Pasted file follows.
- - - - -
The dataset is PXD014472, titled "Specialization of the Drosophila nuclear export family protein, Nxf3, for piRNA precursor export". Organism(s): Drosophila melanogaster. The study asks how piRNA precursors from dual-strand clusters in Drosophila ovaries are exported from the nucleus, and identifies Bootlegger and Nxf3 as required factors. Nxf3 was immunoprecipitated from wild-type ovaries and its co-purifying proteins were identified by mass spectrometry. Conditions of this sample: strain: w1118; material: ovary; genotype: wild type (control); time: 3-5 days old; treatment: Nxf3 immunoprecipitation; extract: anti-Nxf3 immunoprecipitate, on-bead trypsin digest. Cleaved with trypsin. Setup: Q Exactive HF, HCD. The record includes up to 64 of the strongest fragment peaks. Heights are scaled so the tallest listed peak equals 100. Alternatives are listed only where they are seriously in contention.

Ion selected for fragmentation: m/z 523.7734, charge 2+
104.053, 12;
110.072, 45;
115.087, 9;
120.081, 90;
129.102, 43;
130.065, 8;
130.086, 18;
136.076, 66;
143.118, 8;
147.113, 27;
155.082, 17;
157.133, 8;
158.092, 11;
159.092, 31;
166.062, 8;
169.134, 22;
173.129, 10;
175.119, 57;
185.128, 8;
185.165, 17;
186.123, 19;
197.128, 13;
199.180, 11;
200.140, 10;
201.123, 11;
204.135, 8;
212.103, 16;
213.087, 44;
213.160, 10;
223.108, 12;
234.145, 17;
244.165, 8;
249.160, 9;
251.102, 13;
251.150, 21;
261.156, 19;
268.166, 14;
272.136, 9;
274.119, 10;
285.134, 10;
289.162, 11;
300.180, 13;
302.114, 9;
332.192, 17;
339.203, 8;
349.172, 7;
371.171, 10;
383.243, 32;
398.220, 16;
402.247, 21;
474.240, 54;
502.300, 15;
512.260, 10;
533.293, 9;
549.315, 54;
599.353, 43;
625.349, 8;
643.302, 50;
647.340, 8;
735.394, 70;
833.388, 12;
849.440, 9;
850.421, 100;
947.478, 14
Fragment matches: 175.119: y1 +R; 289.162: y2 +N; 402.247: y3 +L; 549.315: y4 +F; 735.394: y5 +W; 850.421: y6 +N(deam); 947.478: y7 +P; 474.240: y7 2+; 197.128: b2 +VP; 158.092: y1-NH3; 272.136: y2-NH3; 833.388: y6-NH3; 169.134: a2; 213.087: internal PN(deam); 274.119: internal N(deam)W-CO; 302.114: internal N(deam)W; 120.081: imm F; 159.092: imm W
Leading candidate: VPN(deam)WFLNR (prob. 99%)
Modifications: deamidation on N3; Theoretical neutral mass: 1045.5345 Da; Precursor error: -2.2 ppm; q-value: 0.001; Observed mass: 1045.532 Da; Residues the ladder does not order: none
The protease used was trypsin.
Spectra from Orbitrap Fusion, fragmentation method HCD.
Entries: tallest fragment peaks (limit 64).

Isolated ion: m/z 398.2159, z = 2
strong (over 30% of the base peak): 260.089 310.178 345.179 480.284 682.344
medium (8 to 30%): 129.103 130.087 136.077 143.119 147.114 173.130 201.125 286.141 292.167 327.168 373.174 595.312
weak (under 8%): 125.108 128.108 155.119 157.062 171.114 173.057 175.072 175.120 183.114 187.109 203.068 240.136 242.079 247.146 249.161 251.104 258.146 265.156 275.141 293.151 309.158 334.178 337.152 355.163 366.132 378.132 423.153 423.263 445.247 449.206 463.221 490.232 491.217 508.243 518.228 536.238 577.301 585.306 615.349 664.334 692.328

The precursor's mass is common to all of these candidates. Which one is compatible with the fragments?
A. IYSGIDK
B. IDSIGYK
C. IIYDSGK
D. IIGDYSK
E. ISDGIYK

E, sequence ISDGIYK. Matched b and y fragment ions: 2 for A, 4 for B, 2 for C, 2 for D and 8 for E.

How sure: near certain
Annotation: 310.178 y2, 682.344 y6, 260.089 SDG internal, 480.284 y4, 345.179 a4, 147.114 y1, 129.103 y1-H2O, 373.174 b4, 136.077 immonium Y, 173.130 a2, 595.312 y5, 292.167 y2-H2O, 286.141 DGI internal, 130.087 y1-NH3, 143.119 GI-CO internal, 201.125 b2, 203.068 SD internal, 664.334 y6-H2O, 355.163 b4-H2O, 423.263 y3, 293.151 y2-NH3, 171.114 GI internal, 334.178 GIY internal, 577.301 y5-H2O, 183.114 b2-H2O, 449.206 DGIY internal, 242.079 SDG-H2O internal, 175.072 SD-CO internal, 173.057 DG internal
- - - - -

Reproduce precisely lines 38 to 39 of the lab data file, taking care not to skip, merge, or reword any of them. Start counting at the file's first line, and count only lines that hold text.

261.156, 19;
268.166, 14;